Can property price indices be considered reliable? Data prone to fluctuate as transaction volume falls
As monthly sales in the secondary market hit new lows, can price indices – which may be skewed by a small number of high- or low-value sales – still be relied on as accurate indicators of the state of the property sector?
The government may be looking at faulty readings to gauge whether Hong Kong’s property market is overheated or in a healthy state, according to real estate professionals.
There are two indicators that the government reads to check the state of the property sector: the aggregate sales volume and property prices. These indicators work well in a “healthy” market, where secondary sales dominate activity. In this scenario, property price indices, based on prices achieved in the secondary market, are indicative of the majority of transactions completed during a given period.
However, their effectiveness in gauging market activity, especially when new-home sales become a key market contributor, comes into question, largely because new-home sales are deliberately omitted.
Of the 6,247 home sales filed with the Land Registry last month, 2,231 were for new homes, accounting for 36 per cent of the total housing market, whereas secondary sales made up 64 per cent. This compares with the ratio of about 20:80 that existed during the decade before the introduction of property tightening measures introduced by the government in 2012 to control runaway prices.
The methodology used by the Revenue and Valuation Department (RVD) is based on an analysis of transactions it assesses for stamp duties. While RVD figures are considered to be the most reliable and accurate, the weakness in this method is that new-home sales are excluded from the equation.
Professor Raymond So, an economist and dean of the School of Continuing Education (SCE) of Baptist University, says that technically and statistically it is not possible to include new homes since they are not on established housing estates and can’t be used as reliable indicators to gauge price movements.
Also new projects are spread all over the city and there are many factors determining their prices.
Another weakness is the timing. The data sampled by the RVD is based on completed sales, or at the point where the sale and purchase agreement is signed, or the date on which an assignment is signed if there is no such agreement.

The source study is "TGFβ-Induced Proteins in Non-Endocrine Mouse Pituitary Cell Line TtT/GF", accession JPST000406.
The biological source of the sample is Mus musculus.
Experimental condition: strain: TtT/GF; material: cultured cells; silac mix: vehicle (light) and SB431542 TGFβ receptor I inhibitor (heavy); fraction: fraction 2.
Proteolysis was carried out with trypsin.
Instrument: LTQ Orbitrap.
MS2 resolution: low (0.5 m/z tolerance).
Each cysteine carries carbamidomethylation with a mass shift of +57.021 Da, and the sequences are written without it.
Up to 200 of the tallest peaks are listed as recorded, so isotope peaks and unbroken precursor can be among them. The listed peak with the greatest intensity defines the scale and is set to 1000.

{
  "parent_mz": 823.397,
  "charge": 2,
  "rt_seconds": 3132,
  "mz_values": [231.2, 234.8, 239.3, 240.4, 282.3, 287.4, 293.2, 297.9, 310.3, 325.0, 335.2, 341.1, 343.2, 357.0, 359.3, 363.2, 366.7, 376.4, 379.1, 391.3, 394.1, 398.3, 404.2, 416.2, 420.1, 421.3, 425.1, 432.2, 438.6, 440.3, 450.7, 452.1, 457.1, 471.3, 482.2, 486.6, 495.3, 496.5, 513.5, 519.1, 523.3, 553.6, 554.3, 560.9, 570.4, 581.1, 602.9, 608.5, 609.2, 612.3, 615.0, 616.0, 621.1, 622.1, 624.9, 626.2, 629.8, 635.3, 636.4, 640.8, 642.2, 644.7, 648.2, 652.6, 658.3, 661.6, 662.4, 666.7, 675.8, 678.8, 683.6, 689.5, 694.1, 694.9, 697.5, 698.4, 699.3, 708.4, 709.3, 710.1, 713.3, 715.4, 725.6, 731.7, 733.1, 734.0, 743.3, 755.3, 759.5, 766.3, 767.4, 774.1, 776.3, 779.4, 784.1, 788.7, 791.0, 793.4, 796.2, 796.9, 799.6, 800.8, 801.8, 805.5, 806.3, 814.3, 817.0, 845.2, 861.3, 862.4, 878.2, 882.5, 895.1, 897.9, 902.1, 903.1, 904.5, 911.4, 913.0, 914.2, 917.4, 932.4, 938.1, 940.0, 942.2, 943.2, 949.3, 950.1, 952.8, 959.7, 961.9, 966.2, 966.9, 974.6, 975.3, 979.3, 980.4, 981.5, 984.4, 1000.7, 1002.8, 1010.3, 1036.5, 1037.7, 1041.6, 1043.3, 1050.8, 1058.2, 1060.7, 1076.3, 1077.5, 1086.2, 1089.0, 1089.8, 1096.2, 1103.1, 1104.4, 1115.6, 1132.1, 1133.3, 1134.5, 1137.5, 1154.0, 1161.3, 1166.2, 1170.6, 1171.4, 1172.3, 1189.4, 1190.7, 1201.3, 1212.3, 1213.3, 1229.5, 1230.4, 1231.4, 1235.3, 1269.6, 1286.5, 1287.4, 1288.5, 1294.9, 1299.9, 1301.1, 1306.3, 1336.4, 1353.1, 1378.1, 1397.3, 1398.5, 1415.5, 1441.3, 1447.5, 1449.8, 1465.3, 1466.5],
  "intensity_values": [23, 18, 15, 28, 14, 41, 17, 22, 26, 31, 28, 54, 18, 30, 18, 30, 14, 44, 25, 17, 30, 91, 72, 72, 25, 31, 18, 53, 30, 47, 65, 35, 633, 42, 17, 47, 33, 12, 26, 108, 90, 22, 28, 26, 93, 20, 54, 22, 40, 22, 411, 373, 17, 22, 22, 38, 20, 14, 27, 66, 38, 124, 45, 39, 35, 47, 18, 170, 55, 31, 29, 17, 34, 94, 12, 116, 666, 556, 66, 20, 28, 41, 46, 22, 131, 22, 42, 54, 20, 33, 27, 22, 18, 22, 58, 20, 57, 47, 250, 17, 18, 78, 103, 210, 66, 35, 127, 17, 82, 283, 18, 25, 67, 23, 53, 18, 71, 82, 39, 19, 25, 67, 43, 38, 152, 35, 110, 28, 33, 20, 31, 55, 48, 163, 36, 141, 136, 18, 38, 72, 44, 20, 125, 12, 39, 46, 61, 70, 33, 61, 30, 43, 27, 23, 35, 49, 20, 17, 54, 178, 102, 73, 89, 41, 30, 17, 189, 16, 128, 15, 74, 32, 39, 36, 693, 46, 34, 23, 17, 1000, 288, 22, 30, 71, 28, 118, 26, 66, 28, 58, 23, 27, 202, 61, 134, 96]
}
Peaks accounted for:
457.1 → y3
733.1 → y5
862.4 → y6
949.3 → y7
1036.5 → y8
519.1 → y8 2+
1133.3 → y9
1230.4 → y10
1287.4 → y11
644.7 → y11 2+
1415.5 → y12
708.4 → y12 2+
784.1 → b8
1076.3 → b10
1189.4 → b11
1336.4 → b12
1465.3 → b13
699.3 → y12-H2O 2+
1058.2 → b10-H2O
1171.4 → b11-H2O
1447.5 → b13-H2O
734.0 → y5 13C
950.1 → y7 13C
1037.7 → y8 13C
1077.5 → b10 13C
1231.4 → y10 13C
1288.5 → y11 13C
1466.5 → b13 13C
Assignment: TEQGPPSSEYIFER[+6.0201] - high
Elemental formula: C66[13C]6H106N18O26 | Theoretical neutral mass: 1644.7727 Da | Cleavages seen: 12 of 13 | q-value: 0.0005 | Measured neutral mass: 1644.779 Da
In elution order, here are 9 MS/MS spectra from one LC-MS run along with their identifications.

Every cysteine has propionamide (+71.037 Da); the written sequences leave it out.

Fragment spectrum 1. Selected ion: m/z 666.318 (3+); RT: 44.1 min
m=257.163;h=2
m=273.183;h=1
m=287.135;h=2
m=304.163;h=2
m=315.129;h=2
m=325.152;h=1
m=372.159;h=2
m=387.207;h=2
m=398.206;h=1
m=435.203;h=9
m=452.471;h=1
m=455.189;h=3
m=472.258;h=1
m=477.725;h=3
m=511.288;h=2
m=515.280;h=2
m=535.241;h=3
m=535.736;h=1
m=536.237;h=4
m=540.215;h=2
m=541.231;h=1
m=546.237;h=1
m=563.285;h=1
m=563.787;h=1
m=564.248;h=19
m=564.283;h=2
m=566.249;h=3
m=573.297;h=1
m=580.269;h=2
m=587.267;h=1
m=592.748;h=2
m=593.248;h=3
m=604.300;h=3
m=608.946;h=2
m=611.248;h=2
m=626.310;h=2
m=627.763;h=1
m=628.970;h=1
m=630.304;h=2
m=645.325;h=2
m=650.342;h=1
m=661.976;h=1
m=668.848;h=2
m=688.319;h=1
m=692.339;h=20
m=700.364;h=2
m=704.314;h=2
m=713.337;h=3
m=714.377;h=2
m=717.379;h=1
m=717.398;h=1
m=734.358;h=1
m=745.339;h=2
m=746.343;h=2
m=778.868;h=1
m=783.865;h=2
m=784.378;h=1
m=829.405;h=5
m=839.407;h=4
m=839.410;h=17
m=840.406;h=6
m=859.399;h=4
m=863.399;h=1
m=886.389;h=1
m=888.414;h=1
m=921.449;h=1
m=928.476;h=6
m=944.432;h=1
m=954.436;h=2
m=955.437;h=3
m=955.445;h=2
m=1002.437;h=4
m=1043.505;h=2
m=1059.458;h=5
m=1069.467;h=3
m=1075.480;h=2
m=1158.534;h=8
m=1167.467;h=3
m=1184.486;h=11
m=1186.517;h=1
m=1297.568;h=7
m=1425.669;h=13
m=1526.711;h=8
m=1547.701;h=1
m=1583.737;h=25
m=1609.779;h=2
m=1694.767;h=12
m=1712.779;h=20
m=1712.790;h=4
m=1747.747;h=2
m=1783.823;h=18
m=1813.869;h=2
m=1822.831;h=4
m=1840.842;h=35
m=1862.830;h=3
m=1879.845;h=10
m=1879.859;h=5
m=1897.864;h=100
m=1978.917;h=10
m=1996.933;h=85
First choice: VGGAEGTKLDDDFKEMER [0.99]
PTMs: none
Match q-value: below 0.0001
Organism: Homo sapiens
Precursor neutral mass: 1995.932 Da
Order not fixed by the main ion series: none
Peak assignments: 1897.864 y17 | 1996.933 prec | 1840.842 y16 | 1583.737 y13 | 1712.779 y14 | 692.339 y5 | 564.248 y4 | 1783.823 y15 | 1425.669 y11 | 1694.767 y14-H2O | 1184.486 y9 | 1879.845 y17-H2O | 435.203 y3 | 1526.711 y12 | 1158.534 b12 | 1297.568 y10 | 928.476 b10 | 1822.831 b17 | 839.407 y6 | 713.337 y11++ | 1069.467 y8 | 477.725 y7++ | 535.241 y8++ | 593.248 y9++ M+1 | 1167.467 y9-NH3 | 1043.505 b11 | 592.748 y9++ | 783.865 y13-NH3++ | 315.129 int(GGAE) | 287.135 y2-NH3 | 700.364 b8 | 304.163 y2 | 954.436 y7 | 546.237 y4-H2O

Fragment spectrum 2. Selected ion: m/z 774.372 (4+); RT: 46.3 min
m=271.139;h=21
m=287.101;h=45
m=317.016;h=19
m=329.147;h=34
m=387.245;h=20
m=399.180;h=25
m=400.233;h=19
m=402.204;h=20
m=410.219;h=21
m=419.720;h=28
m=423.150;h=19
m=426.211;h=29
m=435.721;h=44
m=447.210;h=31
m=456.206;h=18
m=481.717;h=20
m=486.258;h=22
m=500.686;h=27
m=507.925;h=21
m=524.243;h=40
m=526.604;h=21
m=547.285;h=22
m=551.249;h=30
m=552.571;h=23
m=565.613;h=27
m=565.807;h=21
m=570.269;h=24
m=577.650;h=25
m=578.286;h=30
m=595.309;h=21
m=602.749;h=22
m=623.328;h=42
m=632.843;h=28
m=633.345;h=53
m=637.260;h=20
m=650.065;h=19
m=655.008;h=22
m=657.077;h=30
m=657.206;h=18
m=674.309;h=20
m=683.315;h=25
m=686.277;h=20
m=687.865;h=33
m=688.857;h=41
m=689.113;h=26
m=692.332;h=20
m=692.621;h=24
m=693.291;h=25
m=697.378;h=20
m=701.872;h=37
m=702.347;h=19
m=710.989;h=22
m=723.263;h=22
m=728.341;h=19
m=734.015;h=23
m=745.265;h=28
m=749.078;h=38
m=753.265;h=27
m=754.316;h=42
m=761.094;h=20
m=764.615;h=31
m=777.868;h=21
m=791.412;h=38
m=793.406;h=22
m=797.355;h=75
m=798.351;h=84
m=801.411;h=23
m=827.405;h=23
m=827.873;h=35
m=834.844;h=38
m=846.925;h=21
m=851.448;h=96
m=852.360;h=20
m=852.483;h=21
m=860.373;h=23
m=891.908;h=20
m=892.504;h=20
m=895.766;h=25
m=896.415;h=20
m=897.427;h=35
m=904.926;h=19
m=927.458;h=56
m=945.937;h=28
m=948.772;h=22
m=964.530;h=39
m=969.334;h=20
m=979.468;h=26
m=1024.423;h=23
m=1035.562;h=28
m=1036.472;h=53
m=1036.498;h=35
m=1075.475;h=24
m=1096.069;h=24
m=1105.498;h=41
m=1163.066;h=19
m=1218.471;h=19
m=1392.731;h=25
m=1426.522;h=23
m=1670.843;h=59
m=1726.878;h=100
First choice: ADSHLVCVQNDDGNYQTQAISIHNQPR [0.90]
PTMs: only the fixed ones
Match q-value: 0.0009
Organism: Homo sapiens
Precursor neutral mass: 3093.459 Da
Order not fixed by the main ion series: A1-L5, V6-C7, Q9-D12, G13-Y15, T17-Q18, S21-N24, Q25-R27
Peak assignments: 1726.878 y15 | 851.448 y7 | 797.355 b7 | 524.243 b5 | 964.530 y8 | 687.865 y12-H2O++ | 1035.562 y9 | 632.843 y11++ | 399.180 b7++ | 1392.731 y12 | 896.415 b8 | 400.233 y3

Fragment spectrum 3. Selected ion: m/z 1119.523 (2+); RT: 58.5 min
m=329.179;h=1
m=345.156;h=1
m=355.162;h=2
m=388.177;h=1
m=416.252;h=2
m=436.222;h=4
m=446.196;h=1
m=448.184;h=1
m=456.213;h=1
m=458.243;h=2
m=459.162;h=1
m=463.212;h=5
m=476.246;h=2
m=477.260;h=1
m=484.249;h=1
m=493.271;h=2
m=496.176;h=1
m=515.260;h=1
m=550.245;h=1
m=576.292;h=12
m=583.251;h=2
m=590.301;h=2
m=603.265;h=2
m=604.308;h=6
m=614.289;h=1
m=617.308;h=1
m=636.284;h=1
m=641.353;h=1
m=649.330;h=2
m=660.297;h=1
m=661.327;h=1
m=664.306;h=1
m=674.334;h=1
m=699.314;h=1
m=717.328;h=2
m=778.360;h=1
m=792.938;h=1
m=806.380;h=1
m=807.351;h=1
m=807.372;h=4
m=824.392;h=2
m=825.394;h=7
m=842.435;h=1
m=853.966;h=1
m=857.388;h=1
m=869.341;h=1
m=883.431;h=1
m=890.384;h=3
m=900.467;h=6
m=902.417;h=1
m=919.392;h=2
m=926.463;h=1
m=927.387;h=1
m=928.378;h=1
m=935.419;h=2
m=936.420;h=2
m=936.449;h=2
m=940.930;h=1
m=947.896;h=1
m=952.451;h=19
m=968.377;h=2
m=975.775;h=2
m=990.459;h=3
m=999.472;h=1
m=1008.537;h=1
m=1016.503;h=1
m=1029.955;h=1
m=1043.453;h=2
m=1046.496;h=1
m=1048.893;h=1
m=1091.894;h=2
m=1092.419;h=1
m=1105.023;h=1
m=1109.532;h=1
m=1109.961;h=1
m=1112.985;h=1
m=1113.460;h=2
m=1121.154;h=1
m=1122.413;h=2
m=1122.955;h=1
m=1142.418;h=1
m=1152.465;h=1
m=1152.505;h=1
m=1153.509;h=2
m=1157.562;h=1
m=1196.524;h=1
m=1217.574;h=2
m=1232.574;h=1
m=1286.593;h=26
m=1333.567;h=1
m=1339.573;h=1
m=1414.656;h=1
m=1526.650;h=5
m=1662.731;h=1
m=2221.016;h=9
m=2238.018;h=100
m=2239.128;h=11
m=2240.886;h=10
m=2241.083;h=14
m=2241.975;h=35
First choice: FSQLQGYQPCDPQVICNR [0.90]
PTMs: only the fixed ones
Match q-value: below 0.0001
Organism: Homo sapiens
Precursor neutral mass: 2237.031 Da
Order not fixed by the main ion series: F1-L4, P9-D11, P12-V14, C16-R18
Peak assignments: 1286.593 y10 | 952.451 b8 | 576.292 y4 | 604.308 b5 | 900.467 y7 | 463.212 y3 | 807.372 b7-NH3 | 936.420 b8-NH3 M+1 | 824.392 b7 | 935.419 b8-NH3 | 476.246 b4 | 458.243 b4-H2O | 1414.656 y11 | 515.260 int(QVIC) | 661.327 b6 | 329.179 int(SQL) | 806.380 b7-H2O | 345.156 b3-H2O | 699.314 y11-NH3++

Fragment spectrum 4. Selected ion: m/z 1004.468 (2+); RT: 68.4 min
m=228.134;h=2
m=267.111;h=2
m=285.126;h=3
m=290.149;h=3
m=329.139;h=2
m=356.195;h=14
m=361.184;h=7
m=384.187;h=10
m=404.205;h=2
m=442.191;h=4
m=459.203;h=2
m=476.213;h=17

Besides the RVD, major estate agencies also publish their property price indices, mainly based on the pricing data extracted from provisional sales contracts for apartments across 100 major, established housing estates handled by their branches
Compared with the RVD, agents’ pricing data are better in timeliness since provisional agreement is generally reached two to three weeks earlier than a formal sale and purchase agreement.
However, one constraint in agencies’ data is the sampling size. The number of deals each agent could get is limited by their market share, which may not be large enough to represent the general trend, given that there are now four major market players.
“Of course, by design, the existing property price indices are unable to track new-home prices,” says Buggle Lau, chief analyst at Midland Realty. “And, as monthly transaction volumes in the secondary market have hit new lows this year, they are less representative and may be skewed by a small number of high- or low-value sales.”
In the past 12 months, the average monthly transaction volume recorded in the secondary market was about 2,600. But before the introduction of stringent measures by the government to curb high property prices it was typical to see 9,000 to 10,000 deals per month lodged with the Land Registry, Lau says.
Due to a much smaller sampling size, it is inevitable that the existing property price indices, including those published by the RVD and estate agents, become less effective as an indicator of what is happening across the property market.
“For example, there could be well over 100 deals completed for apartments at City One in Sha Tin in a month in the good old days. But nowadays there are only a dozen transactions in the development in a month,” Lau says.
In this case, pricing data sampled from within the same estate could easily be skewed upwards by high-value transactions, and vice versa. These indices, therefore, tend to be more fluctuating with a low transaction volume, Lau says.
While policymakers emphasise that they look at a range of market indicators from time to time to make policy decisions, it remains a mystery as to exactly which set of indices or figures they refer to.
Professor So says that these indicators could be property prices, transaction volumes, mortgage lending, housing affordability, or other figures indicative of certain market activities, such as investment, speculation, or foreign buyers’ presence.
“However, no one really knows what the basis is for the government to tighten home-purchase rules. [Frankly] speaking, sometimes it smells more like a political decision than an unbiased decision purely based on a clear set of transparent criteria,” he says.
So says that the recent stamp duty hike, which imposed a new flat rate of 15 per cent for the stamp duty on second-home buyers, was prompted by the surge in previous double stamp duty cases registered in August and September this year.
He adds that no one really knows under what circumstances these cooling measures will be relaxed, and what reactions the market might have when any of the rules are relaxed or withdrawn.
Property price indices, so far, have proven themselves to be the most effective measurements of property prices. But in practice, there is no ideal index of property prices. Whether a new price index is needed to address limitations with the existing indices is food for thought.